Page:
Apricots can be disappointing little fruits to eat raw, but apply some heat and sweetness and you'll be well rewarded
If an apricot disappoints, as it so often does, warm its cold heart with sugar, honey or spice. Ground cinnamon and a lightly flavoured honey will do the job and can be added to fruit destined for a tart or to be baked in a slow oven. Cardamom and anise work, too, but ginger swings both ways and can be added to halved fruits in a mild, creamy curry or, used in its syrupy form, as a glaze for a sweet tart. The quickest rescue remedy I know for lacklustre apricots is to halve, stone and brush their cut side with syrup from the ginger jar then cook them under a low grill. This way, the fruit gets to wallow in both of its favourite luxuries: sweetness and heat.
The apricots I bought this week are the richest and sweetest I've had for years. I picked the deepest coloured fruits from the box, leaving the pale, hard fruits be, then put them in a single layer on a plate near the kitchen window. Warmed by the summer sun they became softer, sweeter and more interesting within 48 hours. But unless you are on the side of the angels cooking your fruit is probably better than trying to eat them as they are, the way you might a peach.
Good stuff from the dairy will help, too. Clotted cream or crème fraîche will do much for the apricot, as will thick yogurt. Another trick is to make a spiced sugar by crushing cardamom seeds and sugar using a pestle and mortar, rolling the fruit in it and baking it until soft, then pouring over a generous amount of double cream or crème fraîche and returning it to the oven until the cream is warmed through.
There are other possibilities, too. Apricots slipped on to brioche or panettone and baked until their syrup caramelises in the heat; the fruit chopped and stirred into warm sticky rice with sesame seeds and coconut milk; baked with a white-bloomed creamy cheese or, if you can find a reasonably priced supply, made into jam. The latter is also a good way of using a batch of fruit that refuses, point blank, to ripen.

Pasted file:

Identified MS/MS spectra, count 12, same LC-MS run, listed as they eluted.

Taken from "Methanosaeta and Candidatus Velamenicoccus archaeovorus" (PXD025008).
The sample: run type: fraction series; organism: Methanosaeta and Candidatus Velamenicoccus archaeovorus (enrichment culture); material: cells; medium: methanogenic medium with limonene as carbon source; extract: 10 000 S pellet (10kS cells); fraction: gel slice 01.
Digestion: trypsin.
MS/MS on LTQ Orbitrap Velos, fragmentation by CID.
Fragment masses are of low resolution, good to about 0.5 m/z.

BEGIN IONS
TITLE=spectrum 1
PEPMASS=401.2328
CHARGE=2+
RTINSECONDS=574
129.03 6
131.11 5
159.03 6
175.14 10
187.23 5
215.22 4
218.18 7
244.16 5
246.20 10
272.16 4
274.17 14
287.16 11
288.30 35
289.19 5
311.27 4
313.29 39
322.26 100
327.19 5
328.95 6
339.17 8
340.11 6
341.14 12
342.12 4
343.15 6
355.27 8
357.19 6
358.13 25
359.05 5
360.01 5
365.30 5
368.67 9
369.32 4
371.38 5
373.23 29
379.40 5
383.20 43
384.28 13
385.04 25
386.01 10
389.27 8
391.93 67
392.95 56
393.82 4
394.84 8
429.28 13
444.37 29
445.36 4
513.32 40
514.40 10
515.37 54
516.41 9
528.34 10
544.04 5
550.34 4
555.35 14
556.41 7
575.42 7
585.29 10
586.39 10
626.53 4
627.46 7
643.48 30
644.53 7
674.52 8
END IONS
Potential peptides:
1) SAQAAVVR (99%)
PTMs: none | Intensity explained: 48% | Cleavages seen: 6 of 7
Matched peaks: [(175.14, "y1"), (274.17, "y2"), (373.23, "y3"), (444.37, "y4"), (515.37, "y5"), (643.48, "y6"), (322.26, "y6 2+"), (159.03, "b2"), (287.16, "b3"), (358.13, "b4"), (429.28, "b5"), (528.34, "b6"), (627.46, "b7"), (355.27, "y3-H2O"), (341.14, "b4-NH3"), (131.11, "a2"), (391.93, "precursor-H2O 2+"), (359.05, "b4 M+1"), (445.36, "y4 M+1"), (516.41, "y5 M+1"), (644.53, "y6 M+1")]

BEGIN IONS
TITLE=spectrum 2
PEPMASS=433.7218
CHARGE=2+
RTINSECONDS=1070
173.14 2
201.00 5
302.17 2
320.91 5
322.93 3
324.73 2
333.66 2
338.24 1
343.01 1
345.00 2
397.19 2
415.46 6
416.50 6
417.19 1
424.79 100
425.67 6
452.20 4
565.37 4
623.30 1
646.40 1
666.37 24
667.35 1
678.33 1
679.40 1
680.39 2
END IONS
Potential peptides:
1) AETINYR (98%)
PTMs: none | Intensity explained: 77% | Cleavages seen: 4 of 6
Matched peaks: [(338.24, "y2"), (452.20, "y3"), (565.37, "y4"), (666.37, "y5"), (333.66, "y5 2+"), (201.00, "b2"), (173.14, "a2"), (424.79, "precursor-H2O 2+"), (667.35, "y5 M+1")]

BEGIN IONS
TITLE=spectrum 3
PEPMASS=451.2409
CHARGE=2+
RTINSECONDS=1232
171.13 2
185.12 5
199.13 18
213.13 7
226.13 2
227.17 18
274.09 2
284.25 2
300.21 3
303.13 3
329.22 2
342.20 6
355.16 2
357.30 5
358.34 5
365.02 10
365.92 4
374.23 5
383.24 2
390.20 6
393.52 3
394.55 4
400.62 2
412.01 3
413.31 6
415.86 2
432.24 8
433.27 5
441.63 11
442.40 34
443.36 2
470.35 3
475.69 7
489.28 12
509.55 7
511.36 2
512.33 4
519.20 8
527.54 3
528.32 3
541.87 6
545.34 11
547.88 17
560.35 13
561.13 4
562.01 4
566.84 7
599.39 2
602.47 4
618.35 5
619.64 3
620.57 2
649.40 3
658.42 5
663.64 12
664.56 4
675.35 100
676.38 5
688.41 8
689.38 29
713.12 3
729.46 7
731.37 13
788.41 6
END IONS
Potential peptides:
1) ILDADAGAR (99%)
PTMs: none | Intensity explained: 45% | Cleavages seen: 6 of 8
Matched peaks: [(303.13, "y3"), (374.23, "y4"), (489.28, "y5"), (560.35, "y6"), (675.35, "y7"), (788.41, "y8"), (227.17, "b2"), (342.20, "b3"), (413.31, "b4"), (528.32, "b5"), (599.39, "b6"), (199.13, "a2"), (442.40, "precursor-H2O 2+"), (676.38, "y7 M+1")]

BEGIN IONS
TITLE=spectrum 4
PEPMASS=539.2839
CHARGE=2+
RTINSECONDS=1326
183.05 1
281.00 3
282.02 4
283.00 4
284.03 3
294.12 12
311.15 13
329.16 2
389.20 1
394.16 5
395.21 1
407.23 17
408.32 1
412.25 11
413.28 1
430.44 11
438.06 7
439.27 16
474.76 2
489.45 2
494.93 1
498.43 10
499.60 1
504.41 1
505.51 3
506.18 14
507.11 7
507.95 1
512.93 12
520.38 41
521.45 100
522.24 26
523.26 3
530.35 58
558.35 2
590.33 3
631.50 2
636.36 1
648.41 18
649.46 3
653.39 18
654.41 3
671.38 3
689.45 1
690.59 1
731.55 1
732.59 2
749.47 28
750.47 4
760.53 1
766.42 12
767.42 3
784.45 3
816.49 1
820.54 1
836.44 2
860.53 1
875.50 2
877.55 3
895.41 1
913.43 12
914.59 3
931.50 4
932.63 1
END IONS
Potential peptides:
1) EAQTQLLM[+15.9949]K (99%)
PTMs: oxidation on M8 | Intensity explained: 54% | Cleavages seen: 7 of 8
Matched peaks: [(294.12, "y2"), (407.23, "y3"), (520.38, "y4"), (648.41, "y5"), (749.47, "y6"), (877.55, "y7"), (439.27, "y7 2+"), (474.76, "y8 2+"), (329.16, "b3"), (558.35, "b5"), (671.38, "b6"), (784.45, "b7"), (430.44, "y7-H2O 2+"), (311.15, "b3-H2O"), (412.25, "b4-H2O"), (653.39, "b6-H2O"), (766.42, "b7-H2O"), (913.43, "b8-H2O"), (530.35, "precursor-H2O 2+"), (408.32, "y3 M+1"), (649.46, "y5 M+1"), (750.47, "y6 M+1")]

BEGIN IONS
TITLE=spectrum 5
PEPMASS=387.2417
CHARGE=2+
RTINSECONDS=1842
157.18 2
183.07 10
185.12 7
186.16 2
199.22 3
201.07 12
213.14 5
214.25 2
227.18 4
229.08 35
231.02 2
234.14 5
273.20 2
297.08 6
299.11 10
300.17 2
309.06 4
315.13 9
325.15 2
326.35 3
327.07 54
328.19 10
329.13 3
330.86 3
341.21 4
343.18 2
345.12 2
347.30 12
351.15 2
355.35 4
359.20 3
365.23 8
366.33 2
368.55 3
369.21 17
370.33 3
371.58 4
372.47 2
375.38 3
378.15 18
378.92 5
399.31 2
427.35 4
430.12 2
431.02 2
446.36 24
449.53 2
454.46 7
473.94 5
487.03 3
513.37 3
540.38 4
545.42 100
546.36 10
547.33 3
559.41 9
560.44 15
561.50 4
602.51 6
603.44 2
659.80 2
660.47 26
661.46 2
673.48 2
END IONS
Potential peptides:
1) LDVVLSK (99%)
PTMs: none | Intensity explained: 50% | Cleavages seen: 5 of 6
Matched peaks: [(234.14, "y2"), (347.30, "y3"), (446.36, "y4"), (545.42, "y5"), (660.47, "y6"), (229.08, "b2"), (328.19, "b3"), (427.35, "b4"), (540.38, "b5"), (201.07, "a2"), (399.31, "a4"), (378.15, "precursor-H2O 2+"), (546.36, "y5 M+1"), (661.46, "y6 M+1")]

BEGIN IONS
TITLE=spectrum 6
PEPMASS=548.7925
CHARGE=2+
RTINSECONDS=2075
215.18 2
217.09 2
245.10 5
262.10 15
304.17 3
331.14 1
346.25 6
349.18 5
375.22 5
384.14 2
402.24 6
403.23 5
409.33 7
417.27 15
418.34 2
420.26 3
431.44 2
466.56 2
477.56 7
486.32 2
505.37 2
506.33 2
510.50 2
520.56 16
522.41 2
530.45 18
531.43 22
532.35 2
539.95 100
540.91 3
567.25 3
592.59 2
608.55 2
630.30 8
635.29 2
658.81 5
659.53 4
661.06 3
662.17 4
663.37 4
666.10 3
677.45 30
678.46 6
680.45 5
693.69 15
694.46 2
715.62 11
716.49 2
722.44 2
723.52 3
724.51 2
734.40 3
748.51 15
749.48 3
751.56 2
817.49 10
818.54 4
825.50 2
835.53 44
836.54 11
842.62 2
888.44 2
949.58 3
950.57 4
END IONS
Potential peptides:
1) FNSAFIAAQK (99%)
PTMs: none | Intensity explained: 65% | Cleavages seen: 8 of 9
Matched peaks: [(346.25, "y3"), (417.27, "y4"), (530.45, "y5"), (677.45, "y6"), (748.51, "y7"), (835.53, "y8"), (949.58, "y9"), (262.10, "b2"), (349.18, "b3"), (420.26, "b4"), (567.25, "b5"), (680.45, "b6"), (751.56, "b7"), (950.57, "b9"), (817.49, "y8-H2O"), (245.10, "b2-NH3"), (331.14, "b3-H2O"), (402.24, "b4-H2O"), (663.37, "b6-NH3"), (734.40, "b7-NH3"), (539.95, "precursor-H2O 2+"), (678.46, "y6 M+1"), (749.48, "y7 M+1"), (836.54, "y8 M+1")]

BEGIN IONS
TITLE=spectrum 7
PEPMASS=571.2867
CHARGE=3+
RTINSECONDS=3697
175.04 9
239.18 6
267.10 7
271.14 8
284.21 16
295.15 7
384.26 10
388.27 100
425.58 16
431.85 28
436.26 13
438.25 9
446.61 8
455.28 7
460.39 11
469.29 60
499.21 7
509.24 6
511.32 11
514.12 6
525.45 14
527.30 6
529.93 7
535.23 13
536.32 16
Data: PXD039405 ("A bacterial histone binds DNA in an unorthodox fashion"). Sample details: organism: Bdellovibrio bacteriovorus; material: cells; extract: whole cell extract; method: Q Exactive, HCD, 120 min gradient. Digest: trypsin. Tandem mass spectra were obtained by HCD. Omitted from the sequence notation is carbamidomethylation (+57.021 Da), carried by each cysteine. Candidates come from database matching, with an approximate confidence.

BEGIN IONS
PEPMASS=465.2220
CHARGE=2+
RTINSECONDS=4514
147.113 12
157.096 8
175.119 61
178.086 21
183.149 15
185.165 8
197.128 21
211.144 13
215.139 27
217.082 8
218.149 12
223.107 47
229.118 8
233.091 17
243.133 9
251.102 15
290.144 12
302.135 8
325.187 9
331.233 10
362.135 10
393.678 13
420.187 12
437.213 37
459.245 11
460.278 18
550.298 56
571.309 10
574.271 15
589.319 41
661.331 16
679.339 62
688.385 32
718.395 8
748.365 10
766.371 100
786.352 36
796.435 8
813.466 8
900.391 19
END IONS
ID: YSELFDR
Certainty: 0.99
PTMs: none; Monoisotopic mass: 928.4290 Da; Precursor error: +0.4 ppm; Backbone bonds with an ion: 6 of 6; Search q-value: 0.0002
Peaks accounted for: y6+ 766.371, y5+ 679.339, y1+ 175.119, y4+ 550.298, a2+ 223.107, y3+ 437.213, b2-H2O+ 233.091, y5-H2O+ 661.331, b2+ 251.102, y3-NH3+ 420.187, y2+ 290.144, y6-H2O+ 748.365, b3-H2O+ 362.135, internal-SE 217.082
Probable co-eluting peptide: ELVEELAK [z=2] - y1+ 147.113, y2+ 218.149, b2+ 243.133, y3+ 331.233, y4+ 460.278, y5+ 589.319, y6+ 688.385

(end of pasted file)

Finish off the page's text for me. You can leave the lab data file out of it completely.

The salad I made earlier this week using ripe fruit and crisp-skinned, roasted duck worked on many levels. It was served as a main course with a bowl of buttercrunch and iceberg lettuce at its side, and we ate it shortly after the duck had been roasted, its skin still crunchy. The meat needs to be pulled from the bones with two forks in the style of pulled pork, so you get long strands of meat and shattered, salt-flecked skin to toss with the sweet fruit and sharp lime and black pepper dressing.
Roast duck and apricot salad
I use legs for this recipe rather than the breast. The meat on the roasted duck's legs pulls into shreds much more successfully and the skin roasts more crisply.
duck legs 2
lime juice 100ml (2 limes)
sea salt flakes
olive oil 4 tbsp
chilli 1, medium sized, shredded
apricots 6-8 small, ripe
shallots 4 medium
coriander a handful
Set the oven at 200C/gas mark 6. Place the duck legs in a roasting tin, rub with a little salt and pepper then roast for 45 minutes until the skin is crisp and golden. Remove the duck from the tin, place on a chopping board and pull the meat and skin away from the bones into thick, juicy shreds with two forks.
Peel, halve lengthways and separate the shallots into layers. Cook them in a little oil in a shallow, nonstick pan until golden and soft.
Mix the lime juice and a good pinch of sea-salt flakes and stir in the oil. Shred the chilli finely, removing the seeds if you prefer a cooler dressing, then add to the lime and oil. Halve and stone the apricots, slice them into segments then add them to the dressing.
Toss the warm shredded duck with the shallots and dressing.
Remove the coriander leaves from their stems leaving them whole, then add them to the duck and apricots. Serve while the duck is still warm.
Sticky apricot rice cakes
These deliciously chewy rice cakes are best eaten the day they are made. Keep them overnight if you have to, but don't refrigerate them. You will need sticky Thai rice for this.
Thai sticky rice 335g
coconut milk 400ml
apricots 8, ripe
light muscovado sugar 90g
sesame seeds 3 tbsp
cashew nuts 100g
For the coating:
sesame seeds 4-6 tbsp
sesame oil 2 tsp
Put the rice in a saucepan and add the coconut milk and a little salt. Bring the milk to the boil then lower the heat, cover with a tight lid and leave to simmer gently for 25-30 minutes. You want the rice to be soft and tender. Halve, stone and chop the apricots, dust lightly with a little muscovado sugar and set aside.
Toast the sesame seeds in a dry frying pan then remove them from the heat when they smell warm and toasty and are a light golden colour. Remove and tip in the cashew nuts, cooking them to an even gold over a moderate heat, and moving them regularly so they don't burn. When the rice is cooked stir in the sugar, toasted sesame seeds and cashews and the chopped apricots, then leave the mixture to rest for 15 minutes.
Leave the rice to cool, roll into 12 balls, refrigerating only long enough to set the mixture. Toast the remaining sesame seeds in a nonstick pan, add the sesame oil and stir briefly, then tip on to a plate. Roll the balls in the sesame seeds and leave briefly to set.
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Chewy delights: sticky apricot rice cakes. Photograph: Jonathan Lovekin for the Observer